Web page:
Child: "Mom, what's butt dust?"
Okay so this wasn't actually said at my internship congregation but it's still funny. Ash Wednesday. It's one of my top 5 favorite church services. Right up there with Easter Sunrise, Christmas Eve Candle Light, Christmas Morning, and Palm Sunday.
Ash Wednesday marks the begining of lent a 40 day journey to the cross. It has it roots back with Jesus and his anointing... "A woman came to him with an alabaster jar of very expensive perfume, which she poured on his head as he was reclining at the table...When she poured this perfume on my body, she did it to prepare me for burial. (Matthew 26:7,12)
The journey to the cross begins with an unusual anointing. Today people gathered at Our Redeemer as they do around the world. They enter in with quiet reflection and exit with a death mark upon their foreheads—ashes mixed with oil applied in the shape of a cross.
The cross is a powerful symbol of God’s deep and abiding love for us. Jesus became flesh to offer a divine, selfless love to restore all things broken. His life, death, and resurrection invite us into a relationship with God, and to live our lives with a love that reconciles and transforms all things. It is a reminder of death. Both the death of our Lord, Jesus Christ, and our deaths.
I speak in the plural, highlighting the two types of human death we contemplate during Lent. There is the daily death of self that we attend to with renewed vigor during Lent. Then there is the future death of our physical body, which the ashes remind us is looming. While death of self marks growth in Christ, physical death underscores the fate of this world—destruction. Our hope is that as we move toward our physical end through processes of decay, we grow in new life with Christ by giving up our preoccupation with self. We would like to see our power in these arenas be inversely proportional—less able to stop the decay of our body, more empowered to let our self die for the sake of Christ.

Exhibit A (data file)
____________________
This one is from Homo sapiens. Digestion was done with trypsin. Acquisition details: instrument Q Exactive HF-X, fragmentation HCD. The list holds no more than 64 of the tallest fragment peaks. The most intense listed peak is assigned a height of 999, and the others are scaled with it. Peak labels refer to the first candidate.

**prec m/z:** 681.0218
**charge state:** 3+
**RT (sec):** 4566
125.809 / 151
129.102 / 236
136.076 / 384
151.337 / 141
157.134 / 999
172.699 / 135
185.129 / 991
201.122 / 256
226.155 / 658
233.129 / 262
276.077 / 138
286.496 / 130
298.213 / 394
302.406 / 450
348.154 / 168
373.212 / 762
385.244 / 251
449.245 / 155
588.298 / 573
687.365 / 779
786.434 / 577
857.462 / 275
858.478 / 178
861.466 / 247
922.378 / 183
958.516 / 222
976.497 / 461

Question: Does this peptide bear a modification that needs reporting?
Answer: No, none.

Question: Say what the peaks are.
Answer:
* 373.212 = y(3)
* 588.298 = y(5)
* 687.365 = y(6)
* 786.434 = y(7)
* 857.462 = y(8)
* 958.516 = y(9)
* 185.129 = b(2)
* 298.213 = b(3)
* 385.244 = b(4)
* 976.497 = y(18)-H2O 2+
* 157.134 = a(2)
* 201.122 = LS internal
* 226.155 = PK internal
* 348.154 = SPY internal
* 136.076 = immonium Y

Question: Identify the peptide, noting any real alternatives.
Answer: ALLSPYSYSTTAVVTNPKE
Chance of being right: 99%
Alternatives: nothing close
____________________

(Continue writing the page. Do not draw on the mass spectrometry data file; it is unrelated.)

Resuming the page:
The passage above recounts an anointing prior to Christ’s death. Our Lord tells His disciples that it is preparation for burial. Some of those around Him do not understand the act. They even ridicule it. In a few days, Jesus gives up His body and His will to the will of the Father. We remember His words: “Father, if you are willing, take this cup from me; yet not my will, but yours be done.” (Luke 22:42). Like Christ, we are preparing for death. Receiving a symbol upon our body that others will not understand. Walking toward acts of renunciation that confuse them. It is the beginning of our death march—death of self during Lent. But it also marks growth in Christ—growing strength to be filled with God’s will.
|Brock showing off his ashes.|
As you encounter difficulties in the next few weeks, let your breath prayer be the words of Christ, “Not my will, but thine be done.” Just as the powers of evil misjudged God’s work in Christ, so too they will misjudge what God is able to do within your life.